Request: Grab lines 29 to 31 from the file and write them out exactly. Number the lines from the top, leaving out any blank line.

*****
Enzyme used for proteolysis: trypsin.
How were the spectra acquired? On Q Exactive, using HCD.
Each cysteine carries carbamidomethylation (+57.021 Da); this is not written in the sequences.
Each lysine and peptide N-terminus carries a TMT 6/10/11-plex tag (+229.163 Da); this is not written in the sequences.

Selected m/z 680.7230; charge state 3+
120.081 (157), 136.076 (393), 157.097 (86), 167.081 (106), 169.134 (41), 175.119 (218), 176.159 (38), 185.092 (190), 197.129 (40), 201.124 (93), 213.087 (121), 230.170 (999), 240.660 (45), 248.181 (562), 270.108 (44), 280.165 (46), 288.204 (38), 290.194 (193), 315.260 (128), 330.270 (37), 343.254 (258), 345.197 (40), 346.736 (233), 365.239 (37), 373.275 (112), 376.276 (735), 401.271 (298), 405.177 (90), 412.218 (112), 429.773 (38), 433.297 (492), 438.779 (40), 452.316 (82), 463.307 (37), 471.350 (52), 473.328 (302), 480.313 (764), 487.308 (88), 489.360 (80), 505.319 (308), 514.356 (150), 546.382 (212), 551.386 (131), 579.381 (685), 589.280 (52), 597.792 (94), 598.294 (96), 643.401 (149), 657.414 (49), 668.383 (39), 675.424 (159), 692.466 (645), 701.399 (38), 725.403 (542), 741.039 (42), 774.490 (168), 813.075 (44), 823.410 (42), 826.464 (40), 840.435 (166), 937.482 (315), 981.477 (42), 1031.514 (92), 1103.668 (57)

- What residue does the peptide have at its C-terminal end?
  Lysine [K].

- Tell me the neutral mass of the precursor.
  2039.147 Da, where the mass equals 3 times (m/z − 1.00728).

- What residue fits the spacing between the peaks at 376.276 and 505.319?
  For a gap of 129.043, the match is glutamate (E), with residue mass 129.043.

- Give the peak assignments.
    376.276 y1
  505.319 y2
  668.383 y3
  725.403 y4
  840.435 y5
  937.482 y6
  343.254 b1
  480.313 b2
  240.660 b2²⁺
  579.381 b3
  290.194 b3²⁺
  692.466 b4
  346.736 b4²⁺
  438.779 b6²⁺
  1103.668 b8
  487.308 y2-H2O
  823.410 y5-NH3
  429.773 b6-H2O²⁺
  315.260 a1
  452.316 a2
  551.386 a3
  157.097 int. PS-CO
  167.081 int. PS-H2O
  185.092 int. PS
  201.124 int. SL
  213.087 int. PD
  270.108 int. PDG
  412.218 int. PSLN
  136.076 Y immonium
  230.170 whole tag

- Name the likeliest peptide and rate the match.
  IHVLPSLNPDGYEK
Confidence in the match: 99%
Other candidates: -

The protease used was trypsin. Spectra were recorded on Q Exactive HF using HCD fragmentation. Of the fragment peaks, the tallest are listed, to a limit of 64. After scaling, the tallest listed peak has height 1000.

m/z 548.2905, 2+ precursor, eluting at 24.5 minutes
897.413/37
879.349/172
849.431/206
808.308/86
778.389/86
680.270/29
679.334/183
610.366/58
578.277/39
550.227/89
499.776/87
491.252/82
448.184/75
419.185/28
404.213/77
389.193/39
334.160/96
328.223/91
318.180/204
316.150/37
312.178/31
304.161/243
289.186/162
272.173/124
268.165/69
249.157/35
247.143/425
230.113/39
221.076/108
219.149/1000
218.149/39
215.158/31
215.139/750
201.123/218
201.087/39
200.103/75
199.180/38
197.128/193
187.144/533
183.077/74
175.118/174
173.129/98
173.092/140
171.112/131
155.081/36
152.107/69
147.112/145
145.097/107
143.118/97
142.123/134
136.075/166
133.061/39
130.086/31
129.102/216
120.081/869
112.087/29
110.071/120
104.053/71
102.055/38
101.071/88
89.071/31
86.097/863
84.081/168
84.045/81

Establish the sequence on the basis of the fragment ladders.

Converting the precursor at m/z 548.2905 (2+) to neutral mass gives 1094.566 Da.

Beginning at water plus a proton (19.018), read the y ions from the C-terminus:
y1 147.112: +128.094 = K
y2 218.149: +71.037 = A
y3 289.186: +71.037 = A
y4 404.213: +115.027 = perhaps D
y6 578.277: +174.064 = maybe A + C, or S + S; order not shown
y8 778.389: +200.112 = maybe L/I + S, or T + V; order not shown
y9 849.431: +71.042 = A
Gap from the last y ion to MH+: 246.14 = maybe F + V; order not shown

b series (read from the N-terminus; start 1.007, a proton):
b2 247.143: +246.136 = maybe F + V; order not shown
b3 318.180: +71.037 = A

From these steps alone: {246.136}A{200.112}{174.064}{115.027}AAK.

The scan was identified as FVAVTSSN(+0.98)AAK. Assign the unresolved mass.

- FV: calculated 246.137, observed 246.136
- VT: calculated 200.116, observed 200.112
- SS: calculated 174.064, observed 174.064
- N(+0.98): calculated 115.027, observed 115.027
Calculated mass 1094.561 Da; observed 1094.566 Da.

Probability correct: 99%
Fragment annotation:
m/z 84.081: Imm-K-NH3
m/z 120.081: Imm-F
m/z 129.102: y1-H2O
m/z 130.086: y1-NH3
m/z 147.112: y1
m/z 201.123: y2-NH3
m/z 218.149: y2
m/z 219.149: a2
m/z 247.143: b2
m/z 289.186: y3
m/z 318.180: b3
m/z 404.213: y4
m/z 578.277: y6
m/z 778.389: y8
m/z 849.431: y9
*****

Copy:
  487.308 y2-H2O
  823.410 y5-NH3
  429.773 b6-H2O²⁺